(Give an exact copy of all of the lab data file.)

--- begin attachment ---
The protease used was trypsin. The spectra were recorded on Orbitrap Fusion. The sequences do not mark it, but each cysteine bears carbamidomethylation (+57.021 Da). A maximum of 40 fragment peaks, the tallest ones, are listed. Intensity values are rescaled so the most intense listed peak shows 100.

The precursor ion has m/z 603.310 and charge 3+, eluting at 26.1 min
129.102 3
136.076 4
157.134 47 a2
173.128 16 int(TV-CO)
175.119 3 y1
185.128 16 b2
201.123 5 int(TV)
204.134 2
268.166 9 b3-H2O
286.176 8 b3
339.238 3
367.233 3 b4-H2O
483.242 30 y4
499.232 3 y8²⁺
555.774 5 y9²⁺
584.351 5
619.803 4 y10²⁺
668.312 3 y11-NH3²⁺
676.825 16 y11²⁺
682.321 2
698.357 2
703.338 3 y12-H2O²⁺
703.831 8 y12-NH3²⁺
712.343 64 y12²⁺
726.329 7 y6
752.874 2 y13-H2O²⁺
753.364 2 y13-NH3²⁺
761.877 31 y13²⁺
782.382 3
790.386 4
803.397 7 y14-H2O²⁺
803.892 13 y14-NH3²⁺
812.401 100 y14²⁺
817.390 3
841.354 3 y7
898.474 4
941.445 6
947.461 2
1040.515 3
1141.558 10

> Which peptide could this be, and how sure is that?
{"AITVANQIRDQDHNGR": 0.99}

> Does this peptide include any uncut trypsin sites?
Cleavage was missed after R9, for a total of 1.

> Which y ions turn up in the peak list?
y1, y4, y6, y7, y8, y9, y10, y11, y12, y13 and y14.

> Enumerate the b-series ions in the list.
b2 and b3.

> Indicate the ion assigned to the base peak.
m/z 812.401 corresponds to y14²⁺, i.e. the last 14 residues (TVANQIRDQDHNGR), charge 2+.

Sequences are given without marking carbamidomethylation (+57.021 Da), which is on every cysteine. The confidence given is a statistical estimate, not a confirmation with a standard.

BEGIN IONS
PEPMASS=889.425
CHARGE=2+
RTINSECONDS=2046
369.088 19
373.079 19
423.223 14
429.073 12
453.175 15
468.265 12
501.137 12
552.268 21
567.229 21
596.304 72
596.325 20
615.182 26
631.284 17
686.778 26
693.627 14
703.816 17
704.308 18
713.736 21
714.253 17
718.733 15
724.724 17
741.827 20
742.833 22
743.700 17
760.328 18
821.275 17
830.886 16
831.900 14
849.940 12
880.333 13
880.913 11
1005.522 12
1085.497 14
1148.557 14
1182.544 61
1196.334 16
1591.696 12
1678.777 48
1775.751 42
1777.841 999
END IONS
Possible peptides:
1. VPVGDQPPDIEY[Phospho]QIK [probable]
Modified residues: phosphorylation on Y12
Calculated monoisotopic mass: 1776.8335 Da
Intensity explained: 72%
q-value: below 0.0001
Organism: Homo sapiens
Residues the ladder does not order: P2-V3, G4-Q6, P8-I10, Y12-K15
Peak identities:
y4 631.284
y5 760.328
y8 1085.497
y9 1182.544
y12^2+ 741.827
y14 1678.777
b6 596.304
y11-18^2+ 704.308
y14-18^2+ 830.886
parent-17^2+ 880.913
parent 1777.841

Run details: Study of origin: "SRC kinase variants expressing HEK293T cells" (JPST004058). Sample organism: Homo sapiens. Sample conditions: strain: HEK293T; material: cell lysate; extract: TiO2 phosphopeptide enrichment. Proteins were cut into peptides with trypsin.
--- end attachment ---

The protease used was trypsin. The spectra were recorded on Orbitrap Fusion. The sequences do not mark it, but each cysteine bears carbamidomethylation (+57.021 Da). A maximum of 40 fragment peaks, the tallest ones, are listed. Intensity values are rescaled so the most intense listed peak shows 100.

The precursor ion has m/z 603.310 and charge 3+, eluting at 26.1 min
129.102 3
136.076 4
157.134 47 a2
173.128 16 int(TV-CO)
175.119 3 y1
185.128 16 b2
201.123 5 int(TV)
204.134 2
268.166 9 b3-H2O
286.176 8 b3
339.238 3
367.233 3 b4-H2O
483.242 30 y4
499.232 3 y8²⁺
555.774 5 y9²⁺
584.351 5
619.803 4 y10²⁺
668.312 3 y11-NH3²⁺
676.825 16 y11²⁺
682.321 2
698.357 2
703.338 3 y12-H2O²⁺
703.831 8 y12-NH3²⁺
712.343 64 y12²⁺
726.329 7 y6
752.874 2 y13-H2O²⁺
753.364 2 y13-NH3²⁺
761.877 31 y13²⁺
782.382 3
790.386 4
803.397 7 y14-H2O²⁺
803.892 13 y14-NH3²⁺
812.401 100 y14²⁺
817.390 3
841.354 3 y7
898.474 4
941.445 6
947.461 2
1040.515 3
1141.558 10

> Which peptide could this be, and how sure is that?
{"AITVANQIRDQDHNGR": 0.99}

> Does this peptide include any uncut trypsin sites?
Cleavage was missed after R9, for a total of 1.

> Which y ions turn up in the peak list?
y1, y4, y6, y7, y8, y9, y10, y11, y12, y13 and y14.

> Enumerate the b-series ions in the list.
b2 and b3.

> Indicate the ion assigned to the base peak.
m/z 812.401 corresponds to y14²⁺, i.e. the last 14 residues (TVANQIRDQDHNGR), charge 2+.

Sequences are given without marking carbamidomethylation (+57.021 Da), which is on every cysteine. The confidence given is a statistical estimate, not a confirmation with a standard.

BEGIN IONS
PEPMASS=889.425
CHARGE=2+
RTINSECONDS=2046
369.088 19
373.079 19
423.223 14
429.073 12
453.175 15
468.265 12
501.137 12
552.268 21
567.229 21
596.304 72
596.325 20
615.182 26
631.284 17
686.778 26
693.627 14
703.816 17
704.308 18
713.736 21
714.253 17
718.733 15
724.724 17
741.827 20
742.833 22
743.700 17
760.328 18
821.275 17
830.886 16
831.900 14
849.940 12
880.333 13
880.913 11
1005.522 12
1085.497 14
1148.557 14
1182.544 61
1196.334 16
1591.696 12
1678.777 48
1775.751 42
1777.841 999
END IONS
Possible peptides:
1. VPVGDQPPDIEY[Phospho]QIK [probable]
Modified residues: phosphorylation on Y12
Calculated monoisotopic mass: 1776.8335 Da
Intensity explained: 72%
q-value: below 0.0001
Organism: Homo sapiens
Residues the ladder does not order: P2-V3, G4-Q6, P8-I10, Y12-K15
Peak identities:
y4 631.284
y5 760.328
y8 1085.497
y9 1182.544
y12^2+ 741.827
y14 1678.777
b6 596.304
y11-18^2+ 704.308
y14-18^2+ 830.886
parent-17^2+ 880.913
parent 1777.841

Run details: Study of origin: "SRC kinase variants expressing HEK293T cells" (JPST004058). Sample organism: Homo sapiens. Sample conditions: strain: HEK293T; material: cell lysate; extract: TiO2 phosphopeptide enrichment. Proteins were cut into peptides with trypsin.